at 10:57 AM
Sunday, November 21, 2010
I have been a long time coming around to a doing a piece on Anna Netrebko, for one very simple reason: I could not determine exactly what I felt about this very popular soprano. The pluses are obvious—a great voice and extraordinary physical beauty. The cons, if one is inclined to find them, are a carpet-chewing acting impulse and a sometimes woeful lack of discretion in how she permits herself to be presented, presumably by directors and management. What to do!
Anna Yuryevna Netrebko (Анна Юрьевна Нетребко) was born in Russia in 1971. She is a citizen of both Russia and Austria. She says her Austrian citizenship is to facilitate endless visa applications resulting from strictly Russian citizenship, but the move angered many Russians. However, that seems to be abating somewhat following Russia's prominent recognition of her made two years ago, when she was named People's Artist of Russia. No biography is really necessary for so prominent a figure still in her 30's, and everywhere recognized as a star. In addition to People's Artist, she was called "a genuine superstar for the 21st century" by Musical America, and additionally (and here comes part of the problem) she made Playboy's "sexiest babes of classical music" list.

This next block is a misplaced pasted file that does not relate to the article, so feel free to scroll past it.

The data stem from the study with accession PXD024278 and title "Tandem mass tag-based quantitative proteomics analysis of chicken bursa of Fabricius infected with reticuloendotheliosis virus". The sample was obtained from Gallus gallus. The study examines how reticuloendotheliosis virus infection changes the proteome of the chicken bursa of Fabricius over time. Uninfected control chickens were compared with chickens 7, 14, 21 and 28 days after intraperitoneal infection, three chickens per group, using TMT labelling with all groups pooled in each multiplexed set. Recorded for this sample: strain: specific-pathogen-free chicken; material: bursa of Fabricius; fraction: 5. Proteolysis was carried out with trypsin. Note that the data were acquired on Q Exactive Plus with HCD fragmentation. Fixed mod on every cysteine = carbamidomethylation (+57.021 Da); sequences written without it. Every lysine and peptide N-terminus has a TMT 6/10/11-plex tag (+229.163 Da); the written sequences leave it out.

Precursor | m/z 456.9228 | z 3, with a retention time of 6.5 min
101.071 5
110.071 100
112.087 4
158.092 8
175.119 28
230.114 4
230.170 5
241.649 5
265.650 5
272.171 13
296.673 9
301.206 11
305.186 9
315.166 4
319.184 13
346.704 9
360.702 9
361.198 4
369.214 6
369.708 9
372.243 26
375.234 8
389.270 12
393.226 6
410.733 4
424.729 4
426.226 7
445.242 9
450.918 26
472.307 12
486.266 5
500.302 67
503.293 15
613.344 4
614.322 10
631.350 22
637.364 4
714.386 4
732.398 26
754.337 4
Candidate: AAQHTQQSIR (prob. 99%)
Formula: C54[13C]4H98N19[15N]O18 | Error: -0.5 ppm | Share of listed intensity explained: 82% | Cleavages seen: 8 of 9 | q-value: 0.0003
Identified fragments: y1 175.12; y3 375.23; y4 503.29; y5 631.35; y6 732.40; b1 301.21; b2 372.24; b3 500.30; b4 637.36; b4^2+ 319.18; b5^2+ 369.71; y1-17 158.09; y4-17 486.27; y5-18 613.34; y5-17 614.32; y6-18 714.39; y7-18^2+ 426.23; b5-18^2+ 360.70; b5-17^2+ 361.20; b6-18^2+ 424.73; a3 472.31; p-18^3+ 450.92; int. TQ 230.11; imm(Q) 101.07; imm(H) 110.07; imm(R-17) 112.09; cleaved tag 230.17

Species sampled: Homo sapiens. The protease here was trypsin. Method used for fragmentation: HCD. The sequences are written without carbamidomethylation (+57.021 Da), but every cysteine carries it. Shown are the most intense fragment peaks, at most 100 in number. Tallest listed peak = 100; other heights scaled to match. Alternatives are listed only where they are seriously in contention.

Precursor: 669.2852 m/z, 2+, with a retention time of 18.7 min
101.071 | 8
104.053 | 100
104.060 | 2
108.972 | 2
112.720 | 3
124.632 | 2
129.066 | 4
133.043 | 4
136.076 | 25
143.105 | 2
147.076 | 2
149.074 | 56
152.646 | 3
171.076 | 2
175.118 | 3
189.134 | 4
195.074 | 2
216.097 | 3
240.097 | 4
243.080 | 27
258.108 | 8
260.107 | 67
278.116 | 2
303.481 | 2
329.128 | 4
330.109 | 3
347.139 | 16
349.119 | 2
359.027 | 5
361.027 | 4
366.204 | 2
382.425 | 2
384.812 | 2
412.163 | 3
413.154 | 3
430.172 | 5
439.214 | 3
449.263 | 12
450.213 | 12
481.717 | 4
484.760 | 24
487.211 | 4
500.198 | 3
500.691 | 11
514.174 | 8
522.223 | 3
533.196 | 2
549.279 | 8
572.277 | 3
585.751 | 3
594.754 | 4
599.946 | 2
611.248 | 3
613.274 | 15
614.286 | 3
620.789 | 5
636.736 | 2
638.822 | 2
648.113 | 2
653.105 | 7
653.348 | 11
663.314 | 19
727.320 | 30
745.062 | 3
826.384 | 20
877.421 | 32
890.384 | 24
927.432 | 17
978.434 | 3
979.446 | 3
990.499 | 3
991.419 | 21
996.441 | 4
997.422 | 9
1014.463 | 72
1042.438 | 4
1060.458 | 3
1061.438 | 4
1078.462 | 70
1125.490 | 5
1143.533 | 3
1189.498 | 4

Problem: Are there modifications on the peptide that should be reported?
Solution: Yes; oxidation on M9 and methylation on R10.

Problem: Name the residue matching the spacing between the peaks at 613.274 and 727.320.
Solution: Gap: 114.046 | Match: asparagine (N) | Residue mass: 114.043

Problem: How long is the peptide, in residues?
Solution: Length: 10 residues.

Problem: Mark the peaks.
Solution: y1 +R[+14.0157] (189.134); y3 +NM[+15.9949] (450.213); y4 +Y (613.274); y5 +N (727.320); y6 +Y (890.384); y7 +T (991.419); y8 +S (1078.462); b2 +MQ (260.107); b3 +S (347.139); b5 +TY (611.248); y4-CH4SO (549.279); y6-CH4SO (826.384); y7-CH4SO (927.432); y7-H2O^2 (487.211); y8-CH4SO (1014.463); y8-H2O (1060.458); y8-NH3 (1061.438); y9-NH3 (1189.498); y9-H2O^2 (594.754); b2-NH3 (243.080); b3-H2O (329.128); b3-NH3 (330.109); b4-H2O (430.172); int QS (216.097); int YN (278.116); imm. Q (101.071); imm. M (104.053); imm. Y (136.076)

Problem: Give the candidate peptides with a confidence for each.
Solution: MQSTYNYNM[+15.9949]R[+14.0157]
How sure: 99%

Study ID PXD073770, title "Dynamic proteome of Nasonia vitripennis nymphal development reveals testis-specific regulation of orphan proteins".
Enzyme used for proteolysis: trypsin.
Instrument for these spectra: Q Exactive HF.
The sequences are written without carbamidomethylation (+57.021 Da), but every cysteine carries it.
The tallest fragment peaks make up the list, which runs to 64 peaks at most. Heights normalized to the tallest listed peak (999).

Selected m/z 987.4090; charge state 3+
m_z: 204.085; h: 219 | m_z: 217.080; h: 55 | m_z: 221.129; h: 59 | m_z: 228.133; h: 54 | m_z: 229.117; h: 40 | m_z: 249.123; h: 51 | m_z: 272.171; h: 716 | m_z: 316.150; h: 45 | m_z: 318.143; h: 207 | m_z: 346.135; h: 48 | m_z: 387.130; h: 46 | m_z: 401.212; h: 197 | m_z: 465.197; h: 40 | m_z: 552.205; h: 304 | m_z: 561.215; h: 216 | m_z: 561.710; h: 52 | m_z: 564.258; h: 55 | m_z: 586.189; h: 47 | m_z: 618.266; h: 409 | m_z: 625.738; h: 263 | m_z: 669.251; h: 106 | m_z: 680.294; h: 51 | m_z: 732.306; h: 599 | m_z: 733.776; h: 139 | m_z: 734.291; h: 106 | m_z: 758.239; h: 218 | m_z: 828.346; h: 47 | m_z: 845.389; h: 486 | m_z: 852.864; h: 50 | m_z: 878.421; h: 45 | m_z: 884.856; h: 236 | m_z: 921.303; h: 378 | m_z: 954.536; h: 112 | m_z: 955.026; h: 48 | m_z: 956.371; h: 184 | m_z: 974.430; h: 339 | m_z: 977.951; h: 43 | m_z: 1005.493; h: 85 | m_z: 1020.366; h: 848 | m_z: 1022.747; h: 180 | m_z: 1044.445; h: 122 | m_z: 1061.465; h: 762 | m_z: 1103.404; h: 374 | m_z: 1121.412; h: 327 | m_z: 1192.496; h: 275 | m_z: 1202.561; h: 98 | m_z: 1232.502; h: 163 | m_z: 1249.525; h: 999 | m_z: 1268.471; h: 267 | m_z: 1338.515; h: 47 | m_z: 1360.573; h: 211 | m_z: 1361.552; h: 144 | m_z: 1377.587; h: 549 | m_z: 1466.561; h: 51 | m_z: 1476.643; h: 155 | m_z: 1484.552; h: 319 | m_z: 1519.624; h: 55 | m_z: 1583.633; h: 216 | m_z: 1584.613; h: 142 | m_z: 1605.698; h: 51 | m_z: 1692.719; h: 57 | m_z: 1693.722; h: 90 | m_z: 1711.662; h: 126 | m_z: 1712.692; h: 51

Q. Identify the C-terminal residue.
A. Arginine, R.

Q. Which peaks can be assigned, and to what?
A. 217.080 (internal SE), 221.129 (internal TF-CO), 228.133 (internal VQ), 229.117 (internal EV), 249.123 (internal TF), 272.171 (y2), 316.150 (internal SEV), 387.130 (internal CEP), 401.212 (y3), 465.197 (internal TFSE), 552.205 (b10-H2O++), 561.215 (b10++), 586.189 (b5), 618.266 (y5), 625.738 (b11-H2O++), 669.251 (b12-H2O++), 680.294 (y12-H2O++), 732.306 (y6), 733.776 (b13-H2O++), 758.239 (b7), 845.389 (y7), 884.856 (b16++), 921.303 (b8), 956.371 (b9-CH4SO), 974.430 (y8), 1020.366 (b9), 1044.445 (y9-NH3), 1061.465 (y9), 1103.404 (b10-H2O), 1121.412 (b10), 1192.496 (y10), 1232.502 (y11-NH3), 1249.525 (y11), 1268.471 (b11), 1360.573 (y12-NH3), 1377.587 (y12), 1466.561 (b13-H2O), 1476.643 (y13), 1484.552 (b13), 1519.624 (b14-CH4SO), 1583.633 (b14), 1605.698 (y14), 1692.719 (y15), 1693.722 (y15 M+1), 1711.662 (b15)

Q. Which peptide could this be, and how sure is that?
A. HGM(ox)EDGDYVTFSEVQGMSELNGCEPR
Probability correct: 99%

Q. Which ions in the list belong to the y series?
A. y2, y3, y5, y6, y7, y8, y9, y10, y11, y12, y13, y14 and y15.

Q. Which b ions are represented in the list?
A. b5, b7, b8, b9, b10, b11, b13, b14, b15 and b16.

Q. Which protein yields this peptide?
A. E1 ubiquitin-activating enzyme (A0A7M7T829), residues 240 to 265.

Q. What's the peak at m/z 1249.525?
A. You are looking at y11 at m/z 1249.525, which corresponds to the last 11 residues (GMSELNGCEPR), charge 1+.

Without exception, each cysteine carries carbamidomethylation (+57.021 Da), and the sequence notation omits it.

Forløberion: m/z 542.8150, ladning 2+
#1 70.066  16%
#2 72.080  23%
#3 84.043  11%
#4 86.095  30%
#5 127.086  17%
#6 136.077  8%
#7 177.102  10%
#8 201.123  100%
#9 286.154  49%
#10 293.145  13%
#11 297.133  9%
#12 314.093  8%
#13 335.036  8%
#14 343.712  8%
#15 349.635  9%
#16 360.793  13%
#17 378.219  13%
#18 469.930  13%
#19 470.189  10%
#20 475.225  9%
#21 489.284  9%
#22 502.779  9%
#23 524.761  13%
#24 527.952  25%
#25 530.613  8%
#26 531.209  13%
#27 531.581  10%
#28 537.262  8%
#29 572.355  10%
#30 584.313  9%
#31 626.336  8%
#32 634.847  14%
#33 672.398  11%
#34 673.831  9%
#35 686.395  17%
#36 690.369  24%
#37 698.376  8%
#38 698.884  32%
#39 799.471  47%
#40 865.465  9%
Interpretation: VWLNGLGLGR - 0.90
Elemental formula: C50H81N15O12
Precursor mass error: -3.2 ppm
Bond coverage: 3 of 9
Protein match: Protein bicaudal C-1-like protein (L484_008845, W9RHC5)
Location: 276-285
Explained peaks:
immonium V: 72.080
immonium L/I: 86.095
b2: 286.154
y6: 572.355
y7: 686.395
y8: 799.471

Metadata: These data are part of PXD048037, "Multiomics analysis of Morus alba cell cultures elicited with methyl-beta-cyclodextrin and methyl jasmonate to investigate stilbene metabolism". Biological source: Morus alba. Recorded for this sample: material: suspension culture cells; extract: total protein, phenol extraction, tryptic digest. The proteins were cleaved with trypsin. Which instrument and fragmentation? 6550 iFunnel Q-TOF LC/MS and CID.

It may seem strange that physical beauty can be a problem, but in the archetype-driven world of grand opera, it can. Hers is a visceral (read sexual) beauty that has an immediate appeal that is worlds apart from the kind of attraction often heaped on divas. There is what might be called a "statuesque regal" beauty, most often found in prima donnas of the past, who project a psychologically complex kind of attraction that really requires a foray into Freudian theory, something I personally am not inclined to do. Suffice it to say that "sexuality" in opera and ballet is not really real, it is usually symbolic and archetypal and has to do with the female in her eternal battle with the feminine—two entirely different things. The point is, it is not realistic sexuality—that is the kind taken over by the cinema, and presented very well there. When cinema invades opera and ballet, however, trouble usually follows in its wake. This is what Sir Kenneth MacMillan discovered when he tried introducing cinematic realism into ballet. He was nearly tarred and feathered and driven out of the ballet world altogether. In the case of opera, European stage directors (and, increasingly, American) are introducing cinematic elements into opera, in an attempt to make a largely 19th century art form "modern," offering new chances for discovery of new elements in old shows. Or so the rationalizing goes. I have some problems with that, but that's too long a story for here. I will only say that a few videos of Netrebko and Alagna, let us say, cavorting in their underwear and pawing each other, is not advised immediately after having eaten, as New York opera goers usually have. BUT—on to some videos, chosen to celebrate, not criticize: